Skip to content

Research at St Andrews

Crowds, social identities and the shaping of everyday social relations

Research output: Chapter in Book/Report/Conference proceedingChapter


In this chapter, we address the relationship between crowd events and the social categories that organise our everyday lives. According to conventional wisdom, crowd events are a pathological disruption of everyday life caused by either a loss of individual identity or a congregation of individuals with pathological identities. We examine and critique this approach before going on to explore the various ways in which crowd events create and endorse social identities (group memberships) within the wider population of non-participants in society. In other words, if you want to understand social identities and social relations in society - both what they are and how they are produced - look to the crowd. Crowds constitute the social imaginary: they both reflect and shape the way we think about the groups to which we belong and our relations with others. The idea that crowds play a critical role in the construction of the social imaginary for both those who participate in crowds and those who observe them directly or through the media is controversial because it counters traditional wisdom, and at the root of this argument is a very specific understanding of social identities and their political significance.


Original languageEnglish
Title of host publicationPolitical Psychology
Subtitle of host publicationA Social-Psychological Approach
EditorsChristopher J. Hewer, Evanthia Lyons
ISBN (Electronic)9781118982365
ISBN (Print)9781118929339
Publication statusPublished - 10 Oct 2018

    Research areas

  • Crowds, Riot, Social identity, Social Psychology, Classic crowd psychology, Dispositional theories, Elaborated SIM, Individual identity, Political psychology, Social identity model

Discover related content
Find related publications, people, projects and more using interactive charts.

View graph of relations

Related by author

  1. A social identity model of riot diffusion: from injustice to empowerment in the 2011 London riots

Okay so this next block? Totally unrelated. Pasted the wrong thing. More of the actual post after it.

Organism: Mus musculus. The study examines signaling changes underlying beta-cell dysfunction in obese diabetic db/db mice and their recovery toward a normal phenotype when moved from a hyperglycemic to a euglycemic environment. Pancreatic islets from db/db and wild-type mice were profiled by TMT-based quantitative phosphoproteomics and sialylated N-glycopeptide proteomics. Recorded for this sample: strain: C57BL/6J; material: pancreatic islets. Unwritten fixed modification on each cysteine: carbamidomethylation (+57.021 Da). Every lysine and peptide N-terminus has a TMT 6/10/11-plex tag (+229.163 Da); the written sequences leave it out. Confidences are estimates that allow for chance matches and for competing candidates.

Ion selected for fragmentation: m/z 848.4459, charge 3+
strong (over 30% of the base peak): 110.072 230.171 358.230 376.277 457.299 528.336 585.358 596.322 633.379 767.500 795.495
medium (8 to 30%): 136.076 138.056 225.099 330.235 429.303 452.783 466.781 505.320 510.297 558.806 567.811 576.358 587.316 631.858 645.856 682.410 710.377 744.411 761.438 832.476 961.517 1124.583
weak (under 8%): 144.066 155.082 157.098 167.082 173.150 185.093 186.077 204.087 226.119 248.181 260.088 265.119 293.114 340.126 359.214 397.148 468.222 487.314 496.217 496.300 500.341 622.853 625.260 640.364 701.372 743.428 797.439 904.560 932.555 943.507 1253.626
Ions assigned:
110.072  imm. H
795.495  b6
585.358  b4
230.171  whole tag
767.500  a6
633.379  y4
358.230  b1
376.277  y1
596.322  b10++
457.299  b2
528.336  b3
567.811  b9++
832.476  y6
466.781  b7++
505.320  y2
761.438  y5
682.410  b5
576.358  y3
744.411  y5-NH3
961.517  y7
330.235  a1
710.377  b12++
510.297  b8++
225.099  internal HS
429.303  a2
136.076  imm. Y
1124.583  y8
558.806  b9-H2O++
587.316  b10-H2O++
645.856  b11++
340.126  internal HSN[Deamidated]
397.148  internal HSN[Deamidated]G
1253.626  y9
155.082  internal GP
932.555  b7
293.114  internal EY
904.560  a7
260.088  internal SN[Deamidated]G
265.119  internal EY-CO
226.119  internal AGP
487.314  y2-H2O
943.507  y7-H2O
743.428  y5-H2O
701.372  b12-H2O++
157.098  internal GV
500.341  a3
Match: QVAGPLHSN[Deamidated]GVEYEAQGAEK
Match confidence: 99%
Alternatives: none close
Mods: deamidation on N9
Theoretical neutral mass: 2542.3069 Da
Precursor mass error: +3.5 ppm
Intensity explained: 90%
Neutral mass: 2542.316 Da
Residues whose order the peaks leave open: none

Drury, J., Stott, C., Ball, R., Reicher, S. D., Neville, F. G., Bell, L., Biddlestone, M., Choudhury, S., Lovell, M. & Ryan, C. E., 2 Dec 2019, In : European Journal of Social Psychology. Accepted articles

    Research output: Contribution to journalArticle

  2. Who controls the city? A micro-historical case study of the spread of rioting across North London in August 2011

    Ball, R., Stott, C., Drury, J., Neville, F. G., Reicher, S. D. & Choudhury, S., 12 Nov 2019, In : City. Latest articles

    Research output: Contribution to journalArticle

  3. A glossary for research on human crowd dynamics

    Consortium for the Physics and Psychology of Human Crowd Dynamics, Adrian, J., Amos, M., Baratchi, M., Beermann, M., Bode, N., Boltes, M., Corbetta, A., Dezecache, G., Drury, J., Fu, Z., Geraerts, R., Gwynne, S., Hofinger, G., Hunt, A., Kanters, T., Kneidl, A., Konya, K., Köster, G., Küpper, M. & 20 others, Michalareas, G., Neville, F., Ntonis, E., Reicher, S., Ronchi, E., Schadschneider, A., Seyfried, A., Shipman, A., Sieben, A., Spearpoint, M., Sullivan, G., Templeton, A., Toschi, F., van der Wal, N., van Schadewijk, F., von Krüchten, C., Wijermans, N., Yücel, Z., Zanlungo, F. & Zuriguel, I., 1 Mar 2019, In : Collective Dynamics. 4, p. 1-13 13 p., A19.

    Research output: Contribution to journalArticle

  4. Re-reading the 2011 English riots: ESRC ‘Beyond Contagion’ interim report

    Drury, J., Ball, R., Neville, F. G., Reicher, S. D. & Stott, C., 28 Feb 2019, The Guardian newspaper.

    Research output: Chapter in Book/Report/Conference proceedingChapter

  5. The evolving normative dimensions of "riot": toward an elaborated social identity explanation

    Stott, C., Ball, R., Drury, J., Neville, F., Reicher, S., Boardman, A. & Choudhury, S., 7 May 2018, In : European Journal of Social Psychology. Early View

    Research output: Contribution to journalArticle

ID: 247346810